A legendary Elkhart figure delivered inspiration to Norman Vincent Peale

(Elkhart Public Library proudly supports “Legends of Michiana: The Martin Family” on WNIT-TV.)

One of the most influential authors of the 20th Century, Norman Vincent Peale instructed generations to believe in “The Power of Positive Thinking.”

The legendary pastor, who was close friends with one president and guided another to believe in himself, spent nearly a year atop the New York Times nonfiction list with his greatest work. He reached millions through his magazine Guideposts and through the sermons he offered from the pulpit at Marble Collegiate Church in New York. 

But who influenced this American thought leader? 

Elkhart businessman Ross Martin, who was a best seller in his own right.

Ross Martin of NIBCO with his Book of Golden Deeds Award

“I have never met a man like Ross Martin who has such a wide range of solid knowledge,” Dr. Peale said on April 25, 1966. “Ross is truly an inspiration. … (He) is a perfect example” of a man who maintains his vitality and energy throughout a long life by reading, studying, observing and thinking, as reported by Janet Bosworth in the next day’s Elkhart Truth.

“Ross is proof that a man can stay vital and energetic by being interested in the world about him, and by having faith in God,” Peale said to the crowd of 400 gathered in Hotel Elkhart’s Athenian Ballroom for the Exchange Club’s Book of Golden Deeds Award ceremony.

Martin had made an indelible mark on the residential plumbing industry. Under his leadership as NIBCO president from 1927-57, the Elkhart manufacturer flourished as the trusted producer of practical fittings, valves, and flow controls.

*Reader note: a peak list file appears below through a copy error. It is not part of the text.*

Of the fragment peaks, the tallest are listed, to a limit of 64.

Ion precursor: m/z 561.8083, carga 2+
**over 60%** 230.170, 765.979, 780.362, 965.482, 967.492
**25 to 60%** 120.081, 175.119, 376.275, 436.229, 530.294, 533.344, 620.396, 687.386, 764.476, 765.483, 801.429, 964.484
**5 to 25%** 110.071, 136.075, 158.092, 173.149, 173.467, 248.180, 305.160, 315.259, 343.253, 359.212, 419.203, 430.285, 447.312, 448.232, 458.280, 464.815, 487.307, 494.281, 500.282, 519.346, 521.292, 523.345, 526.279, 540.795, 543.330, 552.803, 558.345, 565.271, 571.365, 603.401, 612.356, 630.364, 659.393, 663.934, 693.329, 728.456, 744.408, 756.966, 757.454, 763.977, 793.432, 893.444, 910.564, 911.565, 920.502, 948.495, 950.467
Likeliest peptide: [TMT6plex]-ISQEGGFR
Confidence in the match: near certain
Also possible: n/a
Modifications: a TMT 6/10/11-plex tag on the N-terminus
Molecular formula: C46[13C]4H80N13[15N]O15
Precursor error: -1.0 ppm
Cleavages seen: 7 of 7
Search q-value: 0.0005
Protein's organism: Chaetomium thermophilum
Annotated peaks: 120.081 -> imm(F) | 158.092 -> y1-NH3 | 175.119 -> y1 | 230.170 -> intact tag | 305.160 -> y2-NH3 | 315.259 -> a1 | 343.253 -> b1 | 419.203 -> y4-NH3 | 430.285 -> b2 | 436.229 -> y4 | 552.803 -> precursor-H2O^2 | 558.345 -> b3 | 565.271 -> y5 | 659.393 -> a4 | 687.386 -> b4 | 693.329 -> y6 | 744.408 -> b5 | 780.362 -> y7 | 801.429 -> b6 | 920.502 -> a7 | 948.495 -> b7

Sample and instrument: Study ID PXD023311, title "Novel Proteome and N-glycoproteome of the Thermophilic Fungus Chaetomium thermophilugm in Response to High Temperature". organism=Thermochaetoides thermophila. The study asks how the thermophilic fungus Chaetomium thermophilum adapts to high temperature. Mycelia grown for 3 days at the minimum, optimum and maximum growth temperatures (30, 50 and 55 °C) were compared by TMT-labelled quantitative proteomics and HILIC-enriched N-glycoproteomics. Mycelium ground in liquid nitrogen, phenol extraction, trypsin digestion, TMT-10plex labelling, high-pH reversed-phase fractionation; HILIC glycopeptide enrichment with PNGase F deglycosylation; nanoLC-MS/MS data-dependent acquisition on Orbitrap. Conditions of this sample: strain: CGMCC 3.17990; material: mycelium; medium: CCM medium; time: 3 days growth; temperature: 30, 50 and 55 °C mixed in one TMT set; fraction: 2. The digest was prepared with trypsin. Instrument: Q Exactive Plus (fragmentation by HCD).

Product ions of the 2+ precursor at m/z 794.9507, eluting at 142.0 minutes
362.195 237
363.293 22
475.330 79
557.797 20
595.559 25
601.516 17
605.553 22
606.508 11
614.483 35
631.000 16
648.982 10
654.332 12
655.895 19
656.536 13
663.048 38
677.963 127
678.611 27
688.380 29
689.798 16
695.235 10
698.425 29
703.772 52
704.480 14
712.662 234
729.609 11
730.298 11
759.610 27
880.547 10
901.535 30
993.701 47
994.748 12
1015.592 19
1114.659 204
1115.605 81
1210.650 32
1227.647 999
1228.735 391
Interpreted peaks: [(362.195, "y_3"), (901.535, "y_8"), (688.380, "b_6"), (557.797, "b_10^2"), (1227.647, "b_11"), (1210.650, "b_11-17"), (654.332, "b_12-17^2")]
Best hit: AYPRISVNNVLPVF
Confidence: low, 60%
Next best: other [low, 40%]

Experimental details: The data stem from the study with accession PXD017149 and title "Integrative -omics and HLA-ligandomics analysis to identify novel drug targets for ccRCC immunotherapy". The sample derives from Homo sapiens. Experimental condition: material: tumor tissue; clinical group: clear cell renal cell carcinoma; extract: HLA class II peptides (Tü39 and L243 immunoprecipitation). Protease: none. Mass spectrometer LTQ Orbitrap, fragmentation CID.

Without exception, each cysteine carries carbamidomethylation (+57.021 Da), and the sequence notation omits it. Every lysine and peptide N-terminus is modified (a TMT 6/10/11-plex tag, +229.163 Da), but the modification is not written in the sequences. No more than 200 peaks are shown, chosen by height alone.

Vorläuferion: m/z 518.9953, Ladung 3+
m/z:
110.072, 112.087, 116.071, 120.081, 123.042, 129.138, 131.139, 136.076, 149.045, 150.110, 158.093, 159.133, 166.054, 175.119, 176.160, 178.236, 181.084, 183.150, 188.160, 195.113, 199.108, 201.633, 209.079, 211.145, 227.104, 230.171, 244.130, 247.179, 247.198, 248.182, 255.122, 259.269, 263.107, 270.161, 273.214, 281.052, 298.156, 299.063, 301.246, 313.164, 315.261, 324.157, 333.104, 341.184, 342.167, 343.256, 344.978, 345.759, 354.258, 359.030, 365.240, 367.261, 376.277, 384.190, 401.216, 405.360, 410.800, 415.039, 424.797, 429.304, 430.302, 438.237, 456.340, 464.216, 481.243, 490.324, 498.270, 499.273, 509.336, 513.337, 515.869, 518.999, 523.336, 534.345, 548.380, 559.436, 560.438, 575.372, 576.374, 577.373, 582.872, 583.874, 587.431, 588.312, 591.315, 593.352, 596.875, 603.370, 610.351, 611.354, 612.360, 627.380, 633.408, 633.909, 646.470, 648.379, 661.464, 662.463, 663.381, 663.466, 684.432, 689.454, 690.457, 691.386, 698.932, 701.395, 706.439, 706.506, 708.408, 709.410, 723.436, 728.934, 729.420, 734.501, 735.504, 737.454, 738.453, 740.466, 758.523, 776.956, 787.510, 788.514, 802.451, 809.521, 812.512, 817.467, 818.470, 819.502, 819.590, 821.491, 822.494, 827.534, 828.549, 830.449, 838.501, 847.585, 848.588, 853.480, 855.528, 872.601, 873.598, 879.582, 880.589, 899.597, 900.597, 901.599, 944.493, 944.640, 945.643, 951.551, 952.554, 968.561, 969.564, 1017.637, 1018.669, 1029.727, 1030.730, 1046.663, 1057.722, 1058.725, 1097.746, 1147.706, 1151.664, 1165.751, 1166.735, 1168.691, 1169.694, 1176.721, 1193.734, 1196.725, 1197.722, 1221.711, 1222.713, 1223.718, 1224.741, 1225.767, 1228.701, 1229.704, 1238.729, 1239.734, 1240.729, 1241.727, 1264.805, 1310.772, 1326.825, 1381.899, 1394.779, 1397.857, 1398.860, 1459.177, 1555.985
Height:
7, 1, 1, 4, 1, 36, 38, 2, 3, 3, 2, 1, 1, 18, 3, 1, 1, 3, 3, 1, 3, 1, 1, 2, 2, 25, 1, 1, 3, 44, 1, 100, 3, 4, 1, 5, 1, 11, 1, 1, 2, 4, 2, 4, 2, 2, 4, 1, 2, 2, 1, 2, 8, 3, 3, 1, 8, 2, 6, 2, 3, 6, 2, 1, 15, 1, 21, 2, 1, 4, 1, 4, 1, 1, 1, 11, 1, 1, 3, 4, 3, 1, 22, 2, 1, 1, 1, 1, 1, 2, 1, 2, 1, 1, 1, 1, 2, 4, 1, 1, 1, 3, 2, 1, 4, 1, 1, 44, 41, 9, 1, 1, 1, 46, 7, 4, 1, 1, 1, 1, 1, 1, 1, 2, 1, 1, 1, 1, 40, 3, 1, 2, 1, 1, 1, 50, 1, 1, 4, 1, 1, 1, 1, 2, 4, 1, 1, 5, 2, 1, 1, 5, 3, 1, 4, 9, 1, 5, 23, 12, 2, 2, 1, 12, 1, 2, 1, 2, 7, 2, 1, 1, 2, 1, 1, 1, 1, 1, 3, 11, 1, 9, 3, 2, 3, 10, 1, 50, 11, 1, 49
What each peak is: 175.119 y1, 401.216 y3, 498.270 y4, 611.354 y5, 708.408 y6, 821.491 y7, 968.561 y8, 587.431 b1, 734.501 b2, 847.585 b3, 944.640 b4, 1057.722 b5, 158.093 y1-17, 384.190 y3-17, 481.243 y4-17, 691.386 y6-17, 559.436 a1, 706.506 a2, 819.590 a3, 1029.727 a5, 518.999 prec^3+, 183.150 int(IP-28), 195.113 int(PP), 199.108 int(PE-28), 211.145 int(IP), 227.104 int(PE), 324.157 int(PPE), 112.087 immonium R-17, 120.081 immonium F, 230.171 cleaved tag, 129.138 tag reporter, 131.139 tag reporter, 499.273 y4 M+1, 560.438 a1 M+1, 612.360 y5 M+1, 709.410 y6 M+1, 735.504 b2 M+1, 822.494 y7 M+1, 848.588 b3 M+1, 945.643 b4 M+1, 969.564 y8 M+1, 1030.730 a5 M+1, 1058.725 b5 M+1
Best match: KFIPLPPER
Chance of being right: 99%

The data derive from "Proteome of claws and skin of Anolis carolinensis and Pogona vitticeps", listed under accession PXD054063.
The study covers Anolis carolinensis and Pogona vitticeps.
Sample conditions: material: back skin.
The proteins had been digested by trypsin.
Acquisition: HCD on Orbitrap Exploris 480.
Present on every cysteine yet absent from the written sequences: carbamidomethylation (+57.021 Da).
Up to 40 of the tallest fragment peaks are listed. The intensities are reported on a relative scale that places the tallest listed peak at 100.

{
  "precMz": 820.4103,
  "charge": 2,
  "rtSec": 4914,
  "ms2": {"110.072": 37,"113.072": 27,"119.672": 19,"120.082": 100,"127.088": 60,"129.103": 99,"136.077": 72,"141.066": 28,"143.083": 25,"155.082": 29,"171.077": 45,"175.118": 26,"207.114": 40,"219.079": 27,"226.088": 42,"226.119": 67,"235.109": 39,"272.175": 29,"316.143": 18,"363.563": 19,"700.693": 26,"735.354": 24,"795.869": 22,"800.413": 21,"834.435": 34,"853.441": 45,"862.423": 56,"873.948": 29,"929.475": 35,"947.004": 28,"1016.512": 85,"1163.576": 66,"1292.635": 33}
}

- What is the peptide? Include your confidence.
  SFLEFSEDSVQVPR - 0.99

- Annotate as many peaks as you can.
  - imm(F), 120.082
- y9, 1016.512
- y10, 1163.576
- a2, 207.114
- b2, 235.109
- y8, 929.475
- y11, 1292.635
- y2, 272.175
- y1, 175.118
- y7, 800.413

But it was Martin’s extraordinary demonstrations of philanthropy – particularly for Elkhart Public Library – that had led to the Exchange Club’s recognition that spring evening.

‘The sixth step’

One day in 1954, Martin visited attorney D. Russell Bontrager with a philosophy in hand and an idea in mind.

“He came to me almost apologetically,” Bontrager recalled. Martin clearly stated his plan that day – the six steps in the development of the industrial man. According to The Truth’s account, Martin prescribed the following:

* Step 1 – Working in a job shop with integrity
* Step 2 – Rising to the level of foreman and directing others
* Step 3 – Saving money
* Step 4 – Buying a business to grow personally and professionally
* Step 5 – Committing to the overall betterment of employees
* Step 6 – Engaging in philanthropy

“When Ross came to me, he said, ‘I’m not sure I’m ready,’” Bontrager recalled, “‘but I’d like to try the sixth step.’”

Martin’s wife, Esther, had been an influential member of the library board – her service to the community in that role spanned 1943-77. By the mid 1950s, a new downtown library was needed to replace the Carnegie building.

The Martins led the way to finance the $1 million building project. Seven years after the talk in Bontrager’s office, ground was broken at the southeast corner of Second and High streets – the former location of the First Presbyterian Church, and right across the street from the Carnegie library.